Breathing techniques or Pranayama is a powerful tool for health since centuries. S N Balagangadhara says that there are different configurations of learning for each culture. The West asks ‘why;’ and the East focussed on the ‘how,’ the explanations many times coming later. The theories will come; but the physical and mental health benefits of Pranayama are for every person to experience. Dean Ornish (Reversal of Heart Disease) makes a compelling evidence-based argument for his program of integrating Indian Yogic exercises, breathing techniques, meditation, and diet to reverse heart disease. Most interventions-aspirin, medicines, stents, and surgery, at best halt the progression of disease, rarely do they reverse. This does not mean that a person having a heart attack needs to do meditation or deep breathing; exactly the counter-narratives preventing discussions for integration or holistic care. The either/ or approach is a modern scientific philosophy which either calls for either complete acceptance or a complete rejection. Extreme claims also give an unbalanced view and unfortunately tend to make light of the strengths of Ayurveda.

The atomic theory is the basis of modern medicine. The ancient Vaisheshika speak of atoms and molecules but contemporary Ayurveda is a systems approach. Maybe for medical treatments, a pure chemical sometimes may not work unless in the presence of other identified and unidentified substances. Regarding surgery, the operations were clearly on well-organised anatomical, physiological, and surgical principles standing the test of time. It is unfortunate that Ayurveda despite being the most ancient, scientific, and thriving tradition of India, worthy of respect, takes a secondary place in Indian medical systems.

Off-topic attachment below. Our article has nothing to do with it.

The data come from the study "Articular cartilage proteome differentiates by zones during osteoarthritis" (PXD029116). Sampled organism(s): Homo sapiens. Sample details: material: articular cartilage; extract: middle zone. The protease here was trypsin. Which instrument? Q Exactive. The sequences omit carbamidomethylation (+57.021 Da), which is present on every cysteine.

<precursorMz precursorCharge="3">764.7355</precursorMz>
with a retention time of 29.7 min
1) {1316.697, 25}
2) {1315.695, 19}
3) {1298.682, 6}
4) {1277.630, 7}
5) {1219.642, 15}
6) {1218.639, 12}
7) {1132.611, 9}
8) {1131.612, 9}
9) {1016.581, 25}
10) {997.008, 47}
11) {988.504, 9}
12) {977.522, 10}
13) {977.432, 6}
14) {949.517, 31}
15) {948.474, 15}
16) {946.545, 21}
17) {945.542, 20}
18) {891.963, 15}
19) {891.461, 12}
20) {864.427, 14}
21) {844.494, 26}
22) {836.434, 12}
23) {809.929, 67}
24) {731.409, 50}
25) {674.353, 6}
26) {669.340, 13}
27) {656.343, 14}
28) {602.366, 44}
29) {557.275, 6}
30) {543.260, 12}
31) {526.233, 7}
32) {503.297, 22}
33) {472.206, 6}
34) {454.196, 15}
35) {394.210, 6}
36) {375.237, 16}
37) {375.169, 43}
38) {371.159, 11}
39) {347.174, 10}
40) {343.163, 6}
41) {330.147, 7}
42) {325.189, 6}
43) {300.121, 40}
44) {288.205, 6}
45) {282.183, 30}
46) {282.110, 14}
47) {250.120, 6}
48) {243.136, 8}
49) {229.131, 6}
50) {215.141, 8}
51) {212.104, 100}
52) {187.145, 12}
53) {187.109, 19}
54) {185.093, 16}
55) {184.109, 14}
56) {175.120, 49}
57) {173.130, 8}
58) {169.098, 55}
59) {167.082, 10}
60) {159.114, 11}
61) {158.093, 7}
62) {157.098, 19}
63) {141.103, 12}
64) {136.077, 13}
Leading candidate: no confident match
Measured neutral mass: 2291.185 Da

Ancient India had many concepts of living organisms too. The Mahabharata spoke that Ahimsa was impossible in a world where the air and water are swarming with organisms. Ahtangahrudaya Samhita refers to the red blood corpuscles that are circular, legless, invisible, and coppery in colour. Swami Vivekananda was surprised at the resistance to evolution in the Western world. He thought it was a given according to Vedantic thought. The Dashavatara at a certain notional level gives an intuitive picture of human evolution. The ancient Jain texts mention 8.4 million species in the world, which confirms amazingly with the modern figure of 8.74 million species.


Dharampal notes that inoculation with material from diseased humans against smallpox was almost universal in large parts of Northern and Southern India, till its banning in many places under the Bengal Presidency from around 1802-1803. Ro. Coult (1731) writes: ‘The operation of inoculation called by the natives tikah has been known at least for 150 years… Their method of performing this operation is by taking a little of the pus and dipping these in the point of a pretty large sharp needle…they make several punctures in the hollow under the deltoid muscle…if the punctures do suppurate, and no fever or eruption ensues, then they are no longer subject to the infection…’

Holwell, for the College of Physicians in London in 1767, gave the most detailed account of inoculation practices in India covering the timing, methodology, dietary restrictions, and other pre- and post-inoculation care. He thought one in a million had a chance of contracting small-pox after the inoculation. Phenomenally impressed, he wanted a deeper analysis of the procedure for application to the western world. Importantly, Holwell’s account relates to the prevalence of some theory of bacterial infection. He said Indians thought smallpox and other epidemical diseases were because of ‘imperceptible animalculae’. When taken in through food, they pass into the blood ‘where, in a certain time, their malignant juices excite a fermentation and end in an eruption on the skin.